Joe Castro: Lush Life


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Jazz has always had more than its fair share of lucky personalities—highly charismatic, captivating artists who could win over producers, club owners and peers just as easily as they could break audience hearts with their music. One of the most complex and least-known among them was Joe Castro, an upbeat, easy-going and gregarious pianist who was close with  Dave Brubeck, Zoot Sims, Teddy Edwards, Duke Ellington, Lucky Thompson, Louis Armstrong and June Christy, to name a few. But Castro's spell wouldn't have lasted long if his drive and talent hadn't been exceptional.

Now, a new box set provides ample evidence of Castro's wide-ranging talents. Joe Castro: Lush Life, a Musical Journey (Sunnyside) features six CDs of previously unreleased private recordings in a variety of settings. There are never-before heard abstract works with Chico Hamilton and Buddy Collette in 1954; private recordings Castro made of Teddy Wilson in 1955; jam sessions with Teddy Edwards, Billy Higgins and Leroy Vinnegar in 1959; a Teddy Edwards Tentet date in 1966; and perhaps the most exciting material in the box—the Joe Castro Big Band featuring top West Coast players and the finest orchestral recording of Teddy Edwards' Sunset Eyes I've ever heard.

As jazz musicians go, Castro was rather unusual. He didn't have a drug or alcohol habit. He didn't have issues with depression. And he wasn't self-destructive. Instead, Castro was a hard-working, swinging pianist who had a long-term romantic relationship with heiress Doris Duke in the 1950s that may or may not have led to marriage. Either way, the union exposed him to wealth, world capitals, a recording studio Duke built for him on her property and friendships with powerful artists and executives in the jazz and entertainment industries.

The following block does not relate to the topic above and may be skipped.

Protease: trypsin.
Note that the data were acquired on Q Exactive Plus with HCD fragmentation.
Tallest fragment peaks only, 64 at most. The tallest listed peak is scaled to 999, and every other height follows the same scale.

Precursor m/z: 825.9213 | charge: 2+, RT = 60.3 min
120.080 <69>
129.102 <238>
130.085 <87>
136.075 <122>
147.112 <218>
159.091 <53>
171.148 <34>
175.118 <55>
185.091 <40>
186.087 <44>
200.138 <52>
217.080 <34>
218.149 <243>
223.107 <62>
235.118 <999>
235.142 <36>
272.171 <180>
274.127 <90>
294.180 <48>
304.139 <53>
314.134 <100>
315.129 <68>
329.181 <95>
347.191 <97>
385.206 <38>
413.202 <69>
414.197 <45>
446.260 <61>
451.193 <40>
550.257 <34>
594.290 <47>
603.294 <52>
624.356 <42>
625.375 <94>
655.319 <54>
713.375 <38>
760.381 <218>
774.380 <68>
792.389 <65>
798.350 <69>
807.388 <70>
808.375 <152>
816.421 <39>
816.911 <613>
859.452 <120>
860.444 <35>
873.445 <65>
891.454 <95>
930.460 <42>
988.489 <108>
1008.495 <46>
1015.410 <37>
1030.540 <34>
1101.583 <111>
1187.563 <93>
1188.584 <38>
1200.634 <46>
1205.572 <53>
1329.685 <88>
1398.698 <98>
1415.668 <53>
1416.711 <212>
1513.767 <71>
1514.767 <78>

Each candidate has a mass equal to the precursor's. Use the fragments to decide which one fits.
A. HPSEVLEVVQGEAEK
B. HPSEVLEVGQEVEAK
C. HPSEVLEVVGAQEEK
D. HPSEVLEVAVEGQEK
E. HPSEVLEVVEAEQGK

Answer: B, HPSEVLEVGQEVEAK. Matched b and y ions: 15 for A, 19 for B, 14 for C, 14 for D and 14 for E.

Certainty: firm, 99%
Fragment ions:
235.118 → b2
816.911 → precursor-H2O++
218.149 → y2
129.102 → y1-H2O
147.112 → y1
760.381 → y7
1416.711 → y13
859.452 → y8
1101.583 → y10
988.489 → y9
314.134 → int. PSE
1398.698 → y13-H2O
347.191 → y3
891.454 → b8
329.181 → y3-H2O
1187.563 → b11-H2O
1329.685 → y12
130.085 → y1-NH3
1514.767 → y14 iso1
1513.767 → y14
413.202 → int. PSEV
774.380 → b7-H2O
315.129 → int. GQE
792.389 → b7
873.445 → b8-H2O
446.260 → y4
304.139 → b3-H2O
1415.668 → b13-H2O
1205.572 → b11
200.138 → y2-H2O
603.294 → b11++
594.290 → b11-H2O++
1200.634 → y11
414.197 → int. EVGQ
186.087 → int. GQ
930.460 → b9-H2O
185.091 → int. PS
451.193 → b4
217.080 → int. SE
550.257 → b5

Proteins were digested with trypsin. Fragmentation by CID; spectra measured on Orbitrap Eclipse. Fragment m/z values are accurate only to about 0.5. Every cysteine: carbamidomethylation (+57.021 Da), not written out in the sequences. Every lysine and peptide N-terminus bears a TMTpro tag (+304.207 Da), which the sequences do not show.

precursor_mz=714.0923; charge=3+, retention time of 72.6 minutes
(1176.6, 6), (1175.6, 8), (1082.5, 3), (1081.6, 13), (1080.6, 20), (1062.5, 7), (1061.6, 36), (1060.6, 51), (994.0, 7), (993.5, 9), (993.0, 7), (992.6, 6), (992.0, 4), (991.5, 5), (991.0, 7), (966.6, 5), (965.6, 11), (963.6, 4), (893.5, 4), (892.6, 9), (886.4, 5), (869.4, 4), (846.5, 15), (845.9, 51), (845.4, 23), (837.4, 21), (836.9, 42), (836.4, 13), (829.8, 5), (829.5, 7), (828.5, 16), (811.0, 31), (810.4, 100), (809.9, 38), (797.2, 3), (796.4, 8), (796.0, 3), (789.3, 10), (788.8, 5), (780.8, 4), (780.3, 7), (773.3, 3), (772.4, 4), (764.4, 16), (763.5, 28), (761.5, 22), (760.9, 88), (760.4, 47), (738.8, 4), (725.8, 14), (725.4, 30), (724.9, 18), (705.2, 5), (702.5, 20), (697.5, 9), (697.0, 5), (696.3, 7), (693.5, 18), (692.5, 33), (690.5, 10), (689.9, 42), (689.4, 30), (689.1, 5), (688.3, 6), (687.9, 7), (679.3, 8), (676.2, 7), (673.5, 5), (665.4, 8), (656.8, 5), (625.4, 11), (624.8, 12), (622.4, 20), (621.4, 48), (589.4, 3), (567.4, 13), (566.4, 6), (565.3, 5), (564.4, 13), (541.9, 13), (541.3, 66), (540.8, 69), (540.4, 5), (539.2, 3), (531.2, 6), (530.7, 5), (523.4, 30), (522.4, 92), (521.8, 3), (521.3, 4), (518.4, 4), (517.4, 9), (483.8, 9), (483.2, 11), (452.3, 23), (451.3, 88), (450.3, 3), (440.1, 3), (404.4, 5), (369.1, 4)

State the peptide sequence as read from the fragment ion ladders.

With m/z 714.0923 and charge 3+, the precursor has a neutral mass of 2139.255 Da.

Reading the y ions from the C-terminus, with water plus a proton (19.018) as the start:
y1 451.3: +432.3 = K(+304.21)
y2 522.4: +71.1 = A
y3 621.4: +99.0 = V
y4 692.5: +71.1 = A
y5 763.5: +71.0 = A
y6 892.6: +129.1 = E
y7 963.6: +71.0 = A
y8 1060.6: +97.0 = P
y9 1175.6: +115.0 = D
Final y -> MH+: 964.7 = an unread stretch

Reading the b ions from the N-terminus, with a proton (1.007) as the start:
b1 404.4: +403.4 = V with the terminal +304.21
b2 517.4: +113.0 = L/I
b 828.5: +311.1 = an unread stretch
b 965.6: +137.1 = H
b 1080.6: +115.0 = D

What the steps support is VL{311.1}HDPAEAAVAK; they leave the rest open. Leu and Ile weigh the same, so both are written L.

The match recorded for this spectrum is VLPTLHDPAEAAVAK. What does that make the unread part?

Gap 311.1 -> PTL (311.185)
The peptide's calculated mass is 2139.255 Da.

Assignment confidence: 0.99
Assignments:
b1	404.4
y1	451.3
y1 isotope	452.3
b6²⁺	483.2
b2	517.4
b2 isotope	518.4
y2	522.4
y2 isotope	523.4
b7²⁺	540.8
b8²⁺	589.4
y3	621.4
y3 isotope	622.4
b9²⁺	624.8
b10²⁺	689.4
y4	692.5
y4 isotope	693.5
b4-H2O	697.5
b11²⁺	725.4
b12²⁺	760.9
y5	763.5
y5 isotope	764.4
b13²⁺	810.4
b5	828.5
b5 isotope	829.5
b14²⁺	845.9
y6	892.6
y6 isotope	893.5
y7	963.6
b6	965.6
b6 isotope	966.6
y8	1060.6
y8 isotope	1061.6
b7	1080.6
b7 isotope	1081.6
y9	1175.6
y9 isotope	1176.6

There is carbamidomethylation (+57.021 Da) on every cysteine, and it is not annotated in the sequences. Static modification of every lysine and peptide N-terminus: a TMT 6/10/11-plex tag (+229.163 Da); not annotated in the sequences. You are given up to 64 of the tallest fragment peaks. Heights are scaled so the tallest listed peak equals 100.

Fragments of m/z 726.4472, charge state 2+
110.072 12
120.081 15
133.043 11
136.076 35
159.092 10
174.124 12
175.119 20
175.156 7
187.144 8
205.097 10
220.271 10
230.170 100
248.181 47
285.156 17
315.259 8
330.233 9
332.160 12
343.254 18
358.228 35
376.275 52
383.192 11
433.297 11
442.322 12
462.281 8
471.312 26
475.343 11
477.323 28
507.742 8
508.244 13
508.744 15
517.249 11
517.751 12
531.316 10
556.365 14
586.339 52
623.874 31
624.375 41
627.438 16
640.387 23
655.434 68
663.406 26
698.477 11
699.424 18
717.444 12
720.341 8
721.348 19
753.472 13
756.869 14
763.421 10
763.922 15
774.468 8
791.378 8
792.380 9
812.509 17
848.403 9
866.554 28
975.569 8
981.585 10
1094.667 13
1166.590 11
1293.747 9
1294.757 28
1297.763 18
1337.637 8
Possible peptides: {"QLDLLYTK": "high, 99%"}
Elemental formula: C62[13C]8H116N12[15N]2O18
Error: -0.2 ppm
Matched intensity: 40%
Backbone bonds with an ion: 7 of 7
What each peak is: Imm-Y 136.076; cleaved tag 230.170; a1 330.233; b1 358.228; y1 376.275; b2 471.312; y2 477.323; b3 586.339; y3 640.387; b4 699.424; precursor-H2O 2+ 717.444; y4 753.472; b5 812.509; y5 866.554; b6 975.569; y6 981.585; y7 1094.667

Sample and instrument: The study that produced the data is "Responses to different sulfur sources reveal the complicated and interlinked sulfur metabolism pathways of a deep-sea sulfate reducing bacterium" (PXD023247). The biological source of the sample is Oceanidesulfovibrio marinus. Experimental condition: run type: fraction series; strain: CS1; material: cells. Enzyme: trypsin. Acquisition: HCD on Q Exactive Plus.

The Castro-Duke relationship eventually wound up in a legal tiff in 1964 followed by their reuniting and Duke agreeing to give Castro capital control of their label—Clover Records —and their music publishing company, JODO. But Castro's fondness for being away touring and booking recording artists who weren't particularly well known meant the label was burning through cash without much to show on the sales side. Clover and JODO were dissolved in 1966. That year, Castro married Loretta Haddad, a pianist-singer, and the pair would remain together until Haddad's passing in 2008. Castro died in 2009. Duke died in 1993.

JazzWax clip: Here's the the Joe Castro Big Band playing “Sunset Eyes," arranged by Castro. The band, contracted by Al Porcino, featured  Porcino, Ray Triscari, Stu Williamson and Jimmy Zito (tp); Dick Noel, Mike Barone, Ken Shroyer and Frank Rosolino (tb); Anthony Ortega (as, fl); Gabe Baltazar (as); Bob Cooper and Teddy Edwards (ts); Bill Hood (baritone); Joe Castro (p, arr); Ron Anthony (g); Leroy Vinnegar (b) and Carl Lott (d).

And here's “There Will Never Be Another You“ in 1956 recorded at Duke Farms in Somerville, N.J., with Lucky Thompson (ts), John Glasel (tp), Joe Castro (p), Oscar Pettiford (b) and Ron Jefferson (d).        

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This story appears courtesy of JazzWax by Marc Myers.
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